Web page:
As an Aeronautical Engineer you will become an expert in the science of flight (aeronautics). You'll use your knowledge to work on very advanced technology such as aircraft, missiles and space satellites.
Also known as
- Aeroplane Engineer
- Aircraft Engineer
- Engineer, Aeronautical
- Astronautical Engineer
Video: - Maggie: Space Scientist
Aerospace engineering can be divided into two areas:
- Aeronautical Engineering - is the human effort in science, engineering and business to fly in the atmosphere of Earth
- Astronautical Engineering - is the human effort in science, engineering and business to fly beyond the atmosphere of Earth - in space!
As an Aeronautical Engineer, you will help with the design, development, manufacture, and maintenance of aircraft - both military and civil.
You might use your technical knowledge to help improve flight safety and fuel efficiency. You could work on improving the environmental impact of air travel - a very important area of modern aerospace engineering.
As an Aeronautical Engineer, you could be involved in the design of a new aircraft or engine. This involves a lot of technical analysis and computer aided design (3D) work. You might use 3D models to create new wing shapes, landing gear parts, or cockpit instruments.
You will be working in a team made up of other engineers, such as Structural Engineers, Materials Engineers, and Design Engineers.
As an Astronautical Engineer, you will be responsible for everything that we send beyond the earth's atmosphere. Without the work of Astronautical Engineers, Neil Armstrong would not have been able to become the first person to walk on the moon!
You will use you technical knowledge and practical skills to research, test and develop highly complex engineering solutions that will once day form part of a spacecraft e.g. satellites, space launch vehicles, planetary probes, or parts of the International Space Station (ISS).
You will take on a specialist role within the space industry, such as:
- electrical engineering
- structural engineering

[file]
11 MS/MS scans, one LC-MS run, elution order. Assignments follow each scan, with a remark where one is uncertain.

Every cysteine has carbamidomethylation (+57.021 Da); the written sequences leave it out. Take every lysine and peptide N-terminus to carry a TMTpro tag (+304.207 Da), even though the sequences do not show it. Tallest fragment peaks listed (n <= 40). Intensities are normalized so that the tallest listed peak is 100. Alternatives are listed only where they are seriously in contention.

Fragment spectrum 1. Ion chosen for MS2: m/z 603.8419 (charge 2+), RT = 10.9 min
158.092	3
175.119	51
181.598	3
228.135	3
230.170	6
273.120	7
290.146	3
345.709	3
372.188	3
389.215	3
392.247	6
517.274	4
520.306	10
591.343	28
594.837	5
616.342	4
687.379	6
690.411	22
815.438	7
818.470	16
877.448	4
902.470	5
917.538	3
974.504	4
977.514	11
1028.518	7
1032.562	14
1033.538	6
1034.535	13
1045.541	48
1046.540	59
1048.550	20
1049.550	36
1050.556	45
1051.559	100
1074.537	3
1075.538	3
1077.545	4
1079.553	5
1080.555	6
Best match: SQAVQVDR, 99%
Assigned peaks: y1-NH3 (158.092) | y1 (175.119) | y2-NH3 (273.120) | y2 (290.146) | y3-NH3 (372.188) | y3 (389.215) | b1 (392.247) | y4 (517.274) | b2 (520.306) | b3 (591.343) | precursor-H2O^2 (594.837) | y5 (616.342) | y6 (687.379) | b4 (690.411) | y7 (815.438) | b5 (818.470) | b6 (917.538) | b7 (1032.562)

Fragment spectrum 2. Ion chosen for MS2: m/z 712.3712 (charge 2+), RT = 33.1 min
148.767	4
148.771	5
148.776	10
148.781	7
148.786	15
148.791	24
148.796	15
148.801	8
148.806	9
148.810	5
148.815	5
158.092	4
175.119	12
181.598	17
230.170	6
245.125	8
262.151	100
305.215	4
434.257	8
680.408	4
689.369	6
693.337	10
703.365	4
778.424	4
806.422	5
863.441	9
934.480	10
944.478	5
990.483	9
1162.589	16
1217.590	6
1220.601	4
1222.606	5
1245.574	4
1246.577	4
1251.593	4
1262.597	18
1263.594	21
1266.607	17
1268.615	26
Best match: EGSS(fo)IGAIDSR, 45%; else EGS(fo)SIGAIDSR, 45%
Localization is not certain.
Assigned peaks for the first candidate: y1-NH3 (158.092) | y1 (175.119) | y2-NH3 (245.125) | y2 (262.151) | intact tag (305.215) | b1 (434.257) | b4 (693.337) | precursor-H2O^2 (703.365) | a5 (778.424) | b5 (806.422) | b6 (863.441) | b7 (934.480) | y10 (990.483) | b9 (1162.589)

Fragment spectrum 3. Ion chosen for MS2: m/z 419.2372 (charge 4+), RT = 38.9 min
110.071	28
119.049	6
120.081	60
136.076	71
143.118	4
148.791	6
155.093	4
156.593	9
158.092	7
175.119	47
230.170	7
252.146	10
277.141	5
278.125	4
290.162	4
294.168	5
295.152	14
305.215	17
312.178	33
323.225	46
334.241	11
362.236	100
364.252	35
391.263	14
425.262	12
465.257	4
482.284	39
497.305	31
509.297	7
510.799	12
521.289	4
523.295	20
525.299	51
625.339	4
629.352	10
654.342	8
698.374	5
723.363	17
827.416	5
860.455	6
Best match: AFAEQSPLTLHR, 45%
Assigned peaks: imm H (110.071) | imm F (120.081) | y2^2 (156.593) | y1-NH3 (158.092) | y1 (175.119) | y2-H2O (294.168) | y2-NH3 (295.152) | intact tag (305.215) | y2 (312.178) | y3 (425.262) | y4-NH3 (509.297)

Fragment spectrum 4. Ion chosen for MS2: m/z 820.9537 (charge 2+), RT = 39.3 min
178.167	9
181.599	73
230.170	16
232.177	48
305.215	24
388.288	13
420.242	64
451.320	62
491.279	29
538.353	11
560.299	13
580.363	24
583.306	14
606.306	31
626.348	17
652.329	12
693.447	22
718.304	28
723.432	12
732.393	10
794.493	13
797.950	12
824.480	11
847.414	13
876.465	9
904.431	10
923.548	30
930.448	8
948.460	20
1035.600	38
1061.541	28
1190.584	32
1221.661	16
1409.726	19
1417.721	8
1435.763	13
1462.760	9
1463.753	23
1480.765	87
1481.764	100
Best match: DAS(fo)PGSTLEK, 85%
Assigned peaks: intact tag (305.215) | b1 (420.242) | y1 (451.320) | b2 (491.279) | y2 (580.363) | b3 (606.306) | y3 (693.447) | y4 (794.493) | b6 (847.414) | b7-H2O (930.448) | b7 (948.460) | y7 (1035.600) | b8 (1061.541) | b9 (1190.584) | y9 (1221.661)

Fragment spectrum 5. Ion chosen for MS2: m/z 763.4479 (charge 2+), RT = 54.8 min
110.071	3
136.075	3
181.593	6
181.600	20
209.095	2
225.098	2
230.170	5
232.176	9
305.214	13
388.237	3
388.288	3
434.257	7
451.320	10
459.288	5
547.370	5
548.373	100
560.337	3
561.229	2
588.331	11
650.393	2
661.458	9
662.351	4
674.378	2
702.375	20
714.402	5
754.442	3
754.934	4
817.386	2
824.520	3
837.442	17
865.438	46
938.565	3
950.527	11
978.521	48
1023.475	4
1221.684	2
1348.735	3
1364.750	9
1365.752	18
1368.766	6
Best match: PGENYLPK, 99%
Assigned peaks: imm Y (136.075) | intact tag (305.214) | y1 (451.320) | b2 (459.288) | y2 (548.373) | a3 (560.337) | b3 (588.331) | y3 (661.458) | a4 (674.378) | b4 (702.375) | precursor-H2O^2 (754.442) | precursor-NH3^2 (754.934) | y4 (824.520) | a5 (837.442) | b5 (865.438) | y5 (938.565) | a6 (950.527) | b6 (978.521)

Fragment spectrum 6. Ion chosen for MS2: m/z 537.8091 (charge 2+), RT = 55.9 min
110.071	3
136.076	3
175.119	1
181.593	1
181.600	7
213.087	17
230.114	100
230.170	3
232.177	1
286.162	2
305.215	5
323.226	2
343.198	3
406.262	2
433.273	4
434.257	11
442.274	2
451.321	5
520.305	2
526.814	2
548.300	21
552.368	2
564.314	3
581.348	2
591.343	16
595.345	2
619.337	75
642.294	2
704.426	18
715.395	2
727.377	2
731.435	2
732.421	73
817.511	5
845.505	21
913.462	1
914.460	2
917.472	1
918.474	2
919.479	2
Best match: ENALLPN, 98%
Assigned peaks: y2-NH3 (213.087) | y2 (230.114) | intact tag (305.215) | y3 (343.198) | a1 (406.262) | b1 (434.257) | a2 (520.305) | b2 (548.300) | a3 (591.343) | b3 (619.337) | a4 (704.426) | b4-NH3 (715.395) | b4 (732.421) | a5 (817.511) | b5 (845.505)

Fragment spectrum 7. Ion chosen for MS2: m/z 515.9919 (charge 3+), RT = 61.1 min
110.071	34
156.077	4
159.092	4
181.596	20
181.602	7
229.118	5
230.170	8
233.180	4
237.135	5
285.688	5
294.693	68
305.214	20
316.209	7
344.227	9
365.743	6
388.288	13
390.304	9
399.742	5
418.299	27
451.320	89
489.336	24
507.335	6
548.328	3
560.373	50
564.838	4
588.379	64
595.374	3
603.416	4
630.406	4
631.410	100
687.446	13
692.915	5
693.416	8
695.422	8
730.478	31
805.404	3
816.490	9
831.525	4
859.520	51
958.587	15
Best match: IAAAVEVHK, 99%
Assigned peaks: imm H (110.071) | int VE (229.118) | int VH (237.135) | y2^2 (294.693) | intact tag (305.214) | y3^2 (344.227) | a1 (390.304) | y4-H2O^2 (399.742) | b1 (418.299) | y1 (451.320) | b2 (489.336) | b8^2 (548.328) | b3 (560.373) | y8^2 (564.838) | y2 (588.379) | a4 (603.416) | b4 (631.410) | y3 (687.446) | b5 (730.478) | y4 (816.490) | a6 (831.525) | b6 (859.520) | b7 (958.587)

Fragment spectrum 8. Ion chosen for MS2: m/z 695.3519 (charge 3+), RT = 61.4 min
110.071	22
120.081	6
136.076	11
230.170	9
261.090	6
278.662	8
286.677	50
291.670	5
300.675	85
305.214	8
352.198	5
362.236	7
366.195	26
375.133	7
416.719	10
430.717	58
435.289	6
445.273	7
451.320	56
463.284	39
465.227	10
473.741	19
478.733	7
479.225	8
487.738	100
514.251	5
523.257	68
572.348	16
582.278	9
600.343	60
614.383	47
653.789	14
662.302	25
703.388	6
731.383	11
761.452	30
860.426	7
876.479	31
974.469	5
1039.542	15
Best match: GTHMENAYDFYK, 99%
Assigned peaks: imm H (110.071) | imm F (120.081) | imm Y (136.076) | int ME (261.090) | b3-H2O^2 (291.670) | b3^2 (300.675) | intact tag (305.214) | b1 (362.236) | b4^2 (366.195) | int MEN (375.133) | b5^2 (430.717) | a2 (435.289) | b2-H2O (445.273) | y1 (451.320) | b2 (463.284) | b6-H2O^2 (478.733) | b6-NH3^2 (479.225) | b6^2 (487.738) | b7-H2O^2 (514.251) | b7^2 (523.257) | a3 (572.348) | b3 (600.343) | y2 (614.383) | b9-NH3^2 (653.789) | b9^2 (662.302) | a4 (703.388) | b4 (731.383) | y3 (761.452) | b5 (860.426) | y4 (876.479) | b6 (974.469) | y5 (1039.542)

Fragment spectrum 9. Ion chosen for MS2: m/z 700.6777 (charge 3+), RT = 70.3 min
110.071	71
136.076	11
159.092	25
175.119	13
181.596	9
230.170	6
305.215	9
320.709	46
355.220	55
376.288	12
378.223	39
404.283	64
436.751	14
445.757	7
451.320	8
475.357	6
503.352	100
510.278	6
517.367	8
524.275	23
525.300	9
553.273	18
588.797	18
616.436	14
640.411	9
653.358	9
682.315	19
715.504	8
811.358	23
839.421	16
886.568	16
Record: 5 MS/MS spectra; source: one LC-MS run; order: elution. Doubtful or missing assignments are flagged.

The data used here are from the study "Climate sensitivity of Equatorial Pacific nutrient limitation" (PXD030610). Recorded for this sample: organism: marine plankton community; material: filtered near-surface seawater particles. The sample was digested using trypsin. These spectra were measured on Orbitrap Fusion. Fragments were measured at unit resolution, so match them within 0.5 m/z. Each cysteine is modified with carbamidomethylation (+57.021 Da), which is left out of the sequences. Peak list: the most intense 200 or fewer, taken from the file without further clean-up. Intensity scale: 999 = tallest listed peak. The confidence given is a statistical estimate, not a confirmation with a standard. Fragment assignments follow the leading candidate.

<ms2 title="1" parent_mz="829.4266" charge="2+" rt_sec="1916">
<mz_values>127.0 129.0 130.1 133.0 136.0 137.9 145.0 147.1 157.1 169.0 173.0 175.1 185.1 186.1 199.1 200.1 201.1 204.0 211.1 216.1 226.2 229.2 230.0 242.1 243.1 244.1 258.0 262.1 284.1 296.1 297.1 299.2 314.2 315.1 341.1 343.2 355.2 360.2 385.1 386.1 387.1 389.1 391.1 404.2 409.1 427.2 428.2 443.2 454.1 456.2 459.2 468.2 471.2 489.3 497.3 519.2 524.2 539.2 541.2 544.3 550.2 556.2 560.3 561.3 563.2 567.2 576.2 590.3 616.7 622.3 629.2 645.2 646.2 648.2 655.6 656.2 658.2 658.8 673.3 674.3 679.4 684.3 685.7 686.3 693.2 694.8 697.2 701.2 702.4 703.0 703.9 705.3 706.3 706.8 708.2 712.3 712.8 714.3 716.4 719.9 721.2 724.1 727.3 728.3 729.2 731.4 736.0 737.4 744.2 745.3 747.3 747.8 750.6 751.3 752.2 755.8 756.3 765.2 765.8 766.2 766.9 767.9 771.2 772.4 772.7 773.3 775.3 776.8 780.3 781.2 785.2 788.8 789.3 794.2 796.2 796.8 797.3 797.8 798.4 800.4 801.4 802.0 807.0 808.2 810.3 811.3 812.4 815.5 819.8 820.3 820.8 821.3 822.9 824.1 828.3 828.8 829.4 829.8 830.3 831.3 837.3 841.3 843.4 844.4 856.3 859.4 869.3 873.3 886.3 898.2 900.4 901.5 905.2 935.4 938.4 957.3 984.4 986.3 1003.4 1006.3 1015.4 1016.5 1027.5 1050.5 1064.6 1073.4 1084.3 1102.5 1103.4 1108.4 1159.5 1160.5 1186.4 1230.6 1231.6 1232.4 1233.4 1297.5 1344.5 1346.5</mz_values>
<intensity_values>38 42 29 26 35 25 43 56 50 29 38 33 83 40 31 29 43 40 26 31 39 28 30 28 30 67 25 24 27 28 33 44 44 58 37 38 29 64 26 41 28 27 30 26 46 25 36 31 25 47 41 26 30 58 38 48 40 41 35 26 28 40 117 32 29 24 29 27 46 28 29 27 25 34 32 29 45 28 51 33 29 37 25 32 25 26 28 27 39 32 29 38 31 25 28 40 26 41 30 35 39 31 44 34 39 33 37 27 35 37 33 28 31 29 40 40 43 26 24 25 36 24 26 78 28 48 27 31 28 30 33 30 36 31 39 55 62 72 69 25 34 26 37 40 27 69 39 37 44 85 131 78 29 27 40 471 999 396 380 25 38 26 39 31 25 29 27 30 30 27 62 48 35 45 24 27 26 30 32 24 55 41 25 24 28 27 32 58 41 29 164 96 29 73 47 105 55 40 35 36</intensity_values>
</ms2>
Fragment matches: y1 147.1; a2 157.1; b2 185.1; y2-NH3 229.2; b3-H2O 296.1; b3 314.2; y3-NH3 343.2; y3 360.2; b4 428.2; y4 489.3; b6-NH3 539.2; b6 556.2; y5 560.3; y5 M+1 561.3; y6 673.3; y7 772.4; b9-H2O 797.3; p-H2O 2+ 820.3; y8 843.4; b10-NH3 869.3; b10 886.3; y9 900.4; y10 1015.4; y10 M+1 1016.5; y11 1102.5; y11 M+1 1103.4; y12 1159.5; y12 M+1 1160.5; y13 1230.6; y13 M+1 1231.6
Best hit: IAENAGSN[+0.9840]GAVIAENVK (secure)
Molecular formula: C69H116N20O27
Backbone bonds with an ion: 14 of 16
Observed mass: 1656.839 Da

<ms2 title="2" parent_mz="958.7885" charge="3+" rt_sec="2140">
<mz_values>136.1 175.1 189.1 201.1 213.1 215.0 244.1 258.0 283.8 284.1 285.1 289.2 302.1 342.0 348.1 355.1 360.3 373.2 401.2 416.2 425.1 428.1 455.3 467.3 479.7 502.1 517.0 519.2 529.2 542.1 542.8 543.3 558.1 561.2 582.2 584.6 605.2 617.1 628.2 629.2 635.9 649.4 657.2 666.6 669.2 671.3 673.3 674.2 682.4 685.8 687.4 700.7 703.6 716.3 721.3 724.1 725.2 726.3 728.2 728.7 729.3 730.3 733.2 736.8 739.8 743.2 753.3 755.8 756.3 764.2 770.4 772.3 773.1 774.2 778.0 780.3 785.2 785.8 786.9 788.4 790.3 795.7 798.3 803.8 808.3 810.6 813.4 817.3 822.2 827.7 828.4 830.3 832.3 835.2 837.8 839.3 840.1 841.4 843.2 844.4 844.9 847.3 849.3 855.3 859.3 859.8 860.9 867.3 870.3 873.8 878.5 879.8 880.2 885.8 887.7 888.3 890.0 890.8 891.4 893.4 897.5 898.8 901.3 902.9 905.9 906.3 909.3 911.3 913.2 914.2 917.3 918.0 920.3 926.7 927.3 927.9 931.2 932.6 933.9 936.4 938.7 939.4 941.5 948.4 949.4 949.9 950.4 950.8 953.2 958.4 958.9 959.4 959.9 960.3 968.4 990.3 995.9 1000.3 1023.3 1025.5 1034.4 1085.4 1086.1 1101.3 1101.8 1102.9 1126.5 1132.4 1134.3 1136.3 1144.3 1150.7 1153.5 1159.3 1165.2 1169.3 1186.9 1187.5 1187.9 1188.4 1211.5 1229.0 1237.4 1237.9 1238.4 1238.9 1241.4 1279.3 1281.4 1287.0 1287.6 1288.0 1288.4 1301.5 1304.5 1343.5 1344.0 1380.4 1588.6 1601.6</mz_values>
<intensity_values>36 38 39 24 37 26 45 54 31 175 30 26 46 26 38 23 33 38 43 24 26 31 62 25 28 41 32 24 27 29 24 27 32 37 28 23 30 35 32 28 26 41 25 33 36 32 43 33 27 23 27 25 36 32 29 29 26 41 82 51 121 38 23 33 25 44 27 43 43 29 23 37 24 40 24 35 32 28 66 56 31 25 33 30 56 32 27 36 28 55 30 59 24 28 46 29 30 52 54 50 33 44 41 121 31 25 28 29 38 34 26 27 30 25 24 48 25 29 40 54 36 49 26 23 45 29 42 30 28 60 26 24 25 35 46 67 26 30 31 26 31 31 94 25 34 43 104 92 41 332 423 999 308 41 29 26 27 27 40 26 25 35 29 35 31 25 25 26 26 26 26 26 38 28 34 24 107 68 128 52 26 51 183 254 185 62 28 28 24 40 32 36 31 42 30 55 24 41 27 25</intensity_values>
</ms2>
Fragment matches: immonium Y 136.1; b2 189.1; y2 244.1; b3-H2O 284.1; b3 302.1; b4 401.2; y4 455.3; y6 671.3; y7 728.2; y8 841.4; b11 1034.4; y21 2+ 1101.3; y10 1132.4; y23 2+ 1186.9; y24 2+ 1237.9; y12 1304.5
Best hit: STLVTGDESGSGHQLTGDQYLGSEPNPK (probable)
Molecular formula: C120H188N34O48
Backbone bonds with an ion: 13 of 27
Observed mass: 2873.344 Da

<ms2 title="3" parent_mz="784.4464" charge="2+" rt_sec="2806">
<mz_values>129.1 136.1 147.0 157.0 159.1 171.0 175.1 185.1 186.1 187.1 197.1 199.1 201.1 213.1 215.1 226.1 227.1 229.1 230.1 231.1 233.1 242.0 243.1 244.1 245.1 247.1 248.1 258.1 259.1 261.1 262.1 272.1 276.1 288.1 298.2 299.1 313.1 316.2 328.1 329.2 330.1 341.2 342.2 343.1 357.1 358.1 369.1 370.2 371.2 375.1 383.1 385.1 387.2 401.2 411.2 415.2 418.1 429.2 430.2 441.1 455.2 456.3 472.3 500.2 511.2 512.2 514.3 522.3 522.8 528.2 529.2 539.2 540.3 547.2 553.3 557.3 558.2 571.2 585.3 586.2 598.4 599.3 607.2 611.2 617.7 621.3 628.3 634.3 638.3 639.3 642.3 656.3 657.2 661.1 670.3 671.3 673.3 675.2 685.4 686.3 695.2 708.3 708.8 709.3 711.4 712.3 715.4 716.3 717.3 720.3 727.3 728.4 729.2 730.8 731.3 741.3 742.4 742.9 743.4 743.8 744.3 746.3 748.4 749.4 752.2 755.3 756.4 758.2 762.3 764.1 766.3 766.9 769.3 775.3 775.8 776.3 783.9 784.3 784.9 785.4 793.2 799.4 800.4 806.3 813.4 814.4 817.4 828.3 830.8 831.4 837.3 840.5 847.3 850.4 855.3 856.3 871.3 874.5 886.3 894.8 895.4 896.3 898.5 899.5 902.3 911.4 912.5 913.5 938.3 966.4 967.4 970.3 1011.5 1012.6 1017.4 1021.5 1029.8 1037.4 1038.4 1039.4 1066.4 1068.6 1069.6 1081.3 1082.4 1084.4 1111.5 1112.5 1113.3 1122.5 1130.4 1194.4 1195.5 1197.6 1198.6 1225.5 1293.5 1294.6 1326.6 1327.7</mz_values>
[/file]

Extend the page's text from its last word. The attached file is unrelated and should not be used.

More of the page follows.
- software engineering
- propulsion systems engineering.
Being able to read, write and speak Welsh may be an advantage when you’re looking for work in Wales.
Personal Qualities and Skills
To become an Aerospace Engineer, you need:
- an analytical, logical approach to solving problems, combined with creativity and imagination
- to read and interpret engineering diagrams
- to work within budgets
- an understanding of engineering licence regulations
- to work well on your own and as part of a team
- to be flexible and able to compromise
- strong communication skills
- organisational skills to plan your own time, to co-ordinate resources and ensure deadlines are met
- a willingness to take on responsibility and to lead and motivate others
- excellent IT skills as a lot of engineering work involves using computers
- to be good at maths
- to be willing to keep up to date with advances in technology in this fast-changing field
An interest in aviation is generally useful. Foreign language skills may also be useful if, for example, working on international projects.
Pay and Opportunities
The pay rates given below are approximate.
- Starting: £33,000 - £37,500
- With experience: £40,000 - £47,000
- Senior Aerospace Engineers earn £52,500 - £60,000
Hours of work
Most Aerospace Engineers work around 35-40 hours a week, Monday to Friday. However, you may need to start early, finish late or do some weekend work, especially as deadlines approach.
Where could I work?
Employers are aircraft manufacturers, defence companies, component manufacturers, airlines, the armed forces and the Ministry of Defence.
Some Aerospace Engineers apply their knowledge of aerodynamics in other areas, for example, in companies that make vehicles such as cars, trains and hovercraft.
You can also work in the communications industry, dealing with satellites, or in construction, dealing with high, wind-blown structures.
Opportunities for Aerospace Engineers occur with employers in towns and cities throughout the UK. The Bristol area is a major location for aeronautical engineering.